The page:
His ashram, the Patanjali Yogpeeth, a sprawling complex in the northern Indian pilgrimage town of Haridwar on the banks of the sacred Ganges river, includes a yoga center and a hospital that works on the principles of Ayurveda, a centuries-old traditional Indian school of medicine. It also manufactures and sells herbal medicines. The ashram runs dozens of yoga centers and shops selling herbal products in the United States and Britain.

Followers plaster his photograph on their cars, pay thousands of rupees (hundreds of dollars) for front-row seats at his appearances and are known to light incense sticks in front of their TVs during his shows.

And in keeping with his rockstar-like status, he evens owns an island.

In 2009, two Scottish devotees of Indian origin gave him Little Cumbrae, a rocky island off the west coast of Scotland.

That was the year Ramdev began expanding his focus from the health of the body to include the body politic.

In a country deeply frustrated with official corruption and government mismanagement, he promises "hope, sanity, order," says sociologist Shiv Vishvanathan.

India was ranked 87 out of 178 countries on Transparency International's Corruption Perceptions Index last year.

Ramdev — the term "baba" is a title meaning father or wise man — was born in a northern Indian farming village. His official biography doesn't mention his age, and news reports say he's anywhere from 36 to 45 years old.

He arrived in New Delhi after nine months spent traveling across India to garner support for his anti-corruption movement. He wants the death penalty for corrupt officials and demands that the government recover billions of dollars of so-called black money from overseas tax havens.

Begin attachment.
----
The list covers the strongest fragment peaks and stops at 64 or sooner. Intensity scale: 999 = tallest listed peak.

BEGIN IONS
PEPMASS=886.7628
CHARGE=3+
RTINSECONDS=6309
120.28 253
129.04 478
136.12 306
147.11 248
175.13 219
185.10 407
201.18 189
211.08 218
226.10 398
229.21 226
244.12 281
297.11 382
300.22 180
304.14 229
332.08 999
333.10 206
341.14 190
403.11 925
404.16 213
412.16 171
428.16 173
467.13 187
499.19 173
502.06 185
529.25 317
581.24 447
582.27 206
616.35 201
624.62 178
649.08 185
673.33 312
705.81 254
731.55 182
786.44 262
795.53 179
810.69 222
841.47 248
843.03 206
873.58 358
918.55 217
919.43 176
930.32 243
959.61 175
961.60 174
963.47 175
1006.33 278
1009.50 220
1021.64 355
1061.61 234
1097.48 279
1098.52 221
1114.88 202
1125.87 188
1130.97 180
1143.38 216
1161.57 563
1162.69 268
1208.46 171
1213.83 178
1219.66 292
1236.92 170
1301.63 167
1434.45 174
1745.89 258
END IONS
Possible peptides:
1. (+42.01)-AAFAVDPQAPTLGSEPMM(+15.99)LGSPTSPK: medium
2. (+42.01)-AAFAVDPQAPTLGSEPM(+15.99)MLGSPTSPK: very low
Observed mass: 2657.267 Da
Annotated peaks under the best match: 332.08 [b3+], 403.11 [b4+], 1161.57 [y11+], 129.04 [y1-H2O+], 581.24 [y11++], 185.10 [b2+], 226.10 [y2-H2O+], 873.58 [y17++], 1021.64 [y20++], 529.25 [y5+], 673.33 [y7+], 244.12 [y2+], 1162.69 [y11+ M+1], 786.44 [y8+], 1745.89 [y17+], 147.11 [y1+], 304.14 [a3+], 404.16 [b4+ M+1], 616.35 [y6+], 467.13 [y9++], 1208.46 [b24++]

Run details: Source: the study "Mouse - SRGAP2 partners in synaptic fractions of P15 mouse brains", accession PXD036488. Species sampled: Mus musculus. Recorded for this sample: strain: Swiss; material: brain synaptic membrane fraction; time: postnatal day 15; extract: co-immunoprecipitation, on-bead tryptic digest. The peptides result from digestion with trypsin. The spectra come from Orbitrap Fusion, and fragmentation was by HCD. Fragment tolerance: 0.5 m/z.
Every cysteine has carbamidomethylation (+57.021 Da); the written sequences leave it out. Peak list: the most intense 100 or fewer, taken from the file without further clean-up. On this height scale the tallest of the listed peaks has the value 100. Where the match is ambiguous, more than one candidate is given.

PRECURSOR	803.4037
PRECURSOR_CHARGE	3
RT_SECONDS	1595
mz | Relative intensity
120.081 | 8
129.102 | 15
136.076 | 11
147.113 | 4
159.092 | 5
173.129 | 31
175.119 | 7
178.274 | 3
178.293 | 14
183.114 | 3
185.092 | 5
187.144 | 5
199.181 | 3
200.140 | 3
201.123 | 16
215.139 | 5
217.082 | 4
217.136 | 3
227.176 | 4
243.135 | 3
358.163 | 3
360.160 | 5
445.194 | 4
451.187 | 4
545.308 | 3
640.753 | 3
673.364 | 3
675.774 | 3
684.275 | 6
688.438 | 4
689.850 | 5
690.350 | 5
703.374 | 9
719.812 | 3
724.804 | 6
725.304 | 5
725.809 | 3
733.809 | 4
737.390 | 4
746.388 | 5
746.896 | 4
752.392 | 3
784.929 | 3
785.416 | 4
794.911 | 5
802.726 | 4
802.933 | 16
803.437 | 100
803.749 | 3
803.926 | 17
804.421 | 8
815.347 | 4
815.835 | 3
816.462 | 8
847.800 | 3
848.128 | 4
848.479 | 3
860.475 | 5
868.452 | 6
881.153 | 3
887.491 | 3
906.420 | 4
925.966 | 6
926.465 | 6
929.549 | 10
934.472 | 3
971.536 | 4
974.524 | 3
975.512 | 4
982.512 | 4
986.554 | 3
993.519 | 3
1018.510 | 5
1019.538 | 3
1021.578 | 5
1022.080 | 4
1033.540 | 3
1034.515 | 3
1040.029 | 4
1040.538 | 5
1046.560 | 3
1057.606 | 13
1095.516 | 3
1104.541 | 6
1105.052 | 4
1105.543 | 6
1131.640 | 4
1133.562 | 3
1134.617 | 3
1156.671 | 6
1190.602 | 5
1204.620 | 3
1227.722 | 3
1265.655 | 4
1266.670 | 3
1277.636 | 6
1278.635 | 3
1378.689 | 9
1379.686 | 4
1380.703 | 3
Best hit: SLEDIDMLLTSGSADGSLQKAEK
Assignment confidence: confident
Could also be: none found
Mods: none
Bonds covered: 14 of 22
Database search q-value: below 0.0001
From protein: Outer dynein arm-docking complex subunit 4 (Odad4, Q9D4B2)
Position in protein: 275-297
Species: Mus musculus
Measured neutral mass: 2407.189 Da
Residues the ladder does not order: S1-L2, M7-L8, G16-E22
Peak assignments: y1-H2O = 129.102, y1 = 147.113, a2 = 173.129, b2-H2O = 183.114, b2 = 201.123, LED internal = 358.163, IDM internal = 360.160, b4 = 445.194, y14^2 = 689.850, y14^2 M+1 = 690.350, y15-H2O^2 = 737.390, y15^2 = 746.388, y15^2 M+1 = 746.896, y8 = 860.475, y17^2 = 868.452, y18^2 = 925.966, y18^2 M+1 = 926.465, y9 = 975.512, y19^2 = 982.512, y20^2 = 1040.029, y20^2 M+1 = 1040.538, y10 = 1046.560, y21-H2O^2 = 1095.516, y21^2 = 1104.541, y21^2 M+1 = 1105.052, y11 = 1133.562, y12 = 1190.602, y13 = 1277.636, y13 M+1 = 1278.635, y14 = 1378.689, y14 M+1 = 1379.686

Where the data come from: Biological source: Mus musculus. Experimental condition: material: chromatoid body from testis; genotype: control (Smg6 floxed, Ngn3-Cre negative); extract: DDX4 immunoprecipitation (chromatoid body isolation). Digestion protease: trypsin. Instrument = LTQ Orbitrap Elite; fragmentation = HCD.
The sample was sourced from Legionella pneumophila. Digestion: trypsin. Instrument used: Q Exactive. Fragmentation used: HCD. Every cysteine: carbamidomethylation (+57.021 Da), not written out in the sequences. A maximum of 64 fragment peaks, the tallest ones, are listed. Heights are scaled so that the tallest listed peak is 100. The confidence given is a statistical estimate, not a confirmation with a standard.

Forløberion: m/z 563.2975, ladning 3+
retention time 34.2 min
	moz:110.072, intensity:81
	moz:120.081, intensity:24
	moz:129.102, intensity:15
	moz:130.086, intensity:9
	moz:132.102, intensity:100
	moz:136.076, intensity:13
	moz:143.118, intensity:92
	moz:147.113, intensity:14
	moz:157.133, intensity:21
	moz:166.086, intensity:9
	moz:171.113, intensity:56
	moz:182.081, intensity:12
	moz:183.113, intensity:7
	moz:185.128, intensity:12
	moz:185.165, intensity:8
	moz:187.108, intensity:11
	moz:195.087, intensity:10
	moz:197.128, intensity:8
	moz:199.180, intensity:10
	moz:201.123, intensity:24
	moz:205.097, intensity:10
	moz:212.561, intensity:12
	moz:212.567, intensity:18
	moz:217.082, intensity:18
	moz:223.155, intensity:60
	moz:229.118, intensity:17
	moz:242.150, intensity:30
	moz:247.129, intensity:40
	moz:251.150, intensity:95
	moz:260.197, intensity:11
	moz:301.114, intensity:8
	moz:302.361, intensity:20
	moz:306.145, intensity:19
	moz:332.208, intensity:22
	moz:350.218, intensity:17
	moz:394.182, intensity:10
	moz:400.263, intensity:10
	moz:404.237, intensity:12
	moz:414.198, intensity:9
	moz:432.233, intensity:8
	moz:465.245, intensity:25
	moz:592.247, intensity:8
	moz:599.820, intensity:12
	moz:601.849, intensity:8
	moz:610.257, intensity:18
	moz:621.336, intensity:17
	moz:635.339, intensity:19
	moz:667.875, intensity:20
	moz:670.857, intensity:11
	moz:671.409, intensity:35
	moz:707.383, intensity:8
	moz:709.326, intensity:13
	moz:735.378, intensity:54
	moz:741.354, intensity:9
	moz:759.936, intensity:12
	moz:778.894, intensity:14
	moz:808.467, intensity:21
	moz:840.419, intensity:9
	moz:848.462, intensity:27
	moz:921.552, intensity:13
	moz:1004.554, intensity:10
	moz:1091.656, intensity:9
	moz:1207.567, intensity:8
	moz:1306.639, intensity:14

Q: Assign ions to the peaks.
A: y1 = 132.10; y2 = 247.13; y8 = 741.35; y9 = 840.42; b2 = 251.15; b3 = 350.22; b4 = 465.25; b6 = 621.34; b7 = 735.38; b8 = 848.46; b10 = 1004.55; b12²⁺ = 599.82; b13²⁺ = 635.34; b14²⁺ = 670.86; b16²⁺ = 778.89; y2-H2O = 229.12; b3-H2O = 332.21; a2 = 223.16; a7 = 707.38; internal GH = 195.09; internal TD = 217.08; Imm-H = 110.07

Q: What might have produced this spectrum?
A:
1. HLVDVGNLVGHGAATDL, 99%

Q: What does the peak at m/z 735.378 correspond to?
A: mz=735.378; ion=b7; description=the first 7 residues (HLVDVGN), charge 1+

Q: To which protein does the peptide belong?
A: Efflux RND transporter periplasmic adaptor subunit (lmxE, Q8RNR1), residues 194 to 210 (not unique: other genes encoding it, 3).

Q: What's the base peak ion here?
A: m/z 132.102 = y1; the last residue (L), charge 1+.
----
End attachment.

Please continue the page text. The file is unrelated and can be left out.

For his followers, he is someone who can almost magically make both physical and social problems go away.

"He has healed the minds and bodies of hundreds of thousands of people and now he takes on the challenge of changing this country," said Shambhu Prasad Ganeriwala, a retired office worker who spent 36 hours on a train traveling to New Delhi from the southern city of Chennai.

Critics says the guru, whose real name is Ramkishan Yadav, is an opportunist trying to cash in on his popularity to subvert elected politicians. Many also question how he has amassed a fortune in donations — a fortune thought to total many millions of dollars — with little accounting of where it came from or whether proper taxes have been paid.

The country's main opposition, the Hindu nationalist Bharatiya Janata Party, has thrown its weight behind Ramdev's hunger strike, leading some to charge he is a front for the party.

Ramdev denies all allegations of financial wrongdoing. He insists his political movement is simply a way to channel India's simmering rage, and that he has no political affiliations.

Religious and spiritual leaders have always been a part of India's political landscape, advising leaders on everything from auspicious dates to launch election campaigns to the correct precious stones to wear for good luck. But before Ramdev, none had ever positioned themselves at the forefront of a political movement.

Sociologist Vishvanathan says Ramdev views himself as a modern-day prophet, allowing him to make extreme demands — like the death penalty for corruption — that are eagerly embraced by his followers.

"He's saying if I have God behind me, why do I need the Parliament?" Vishvanathan said.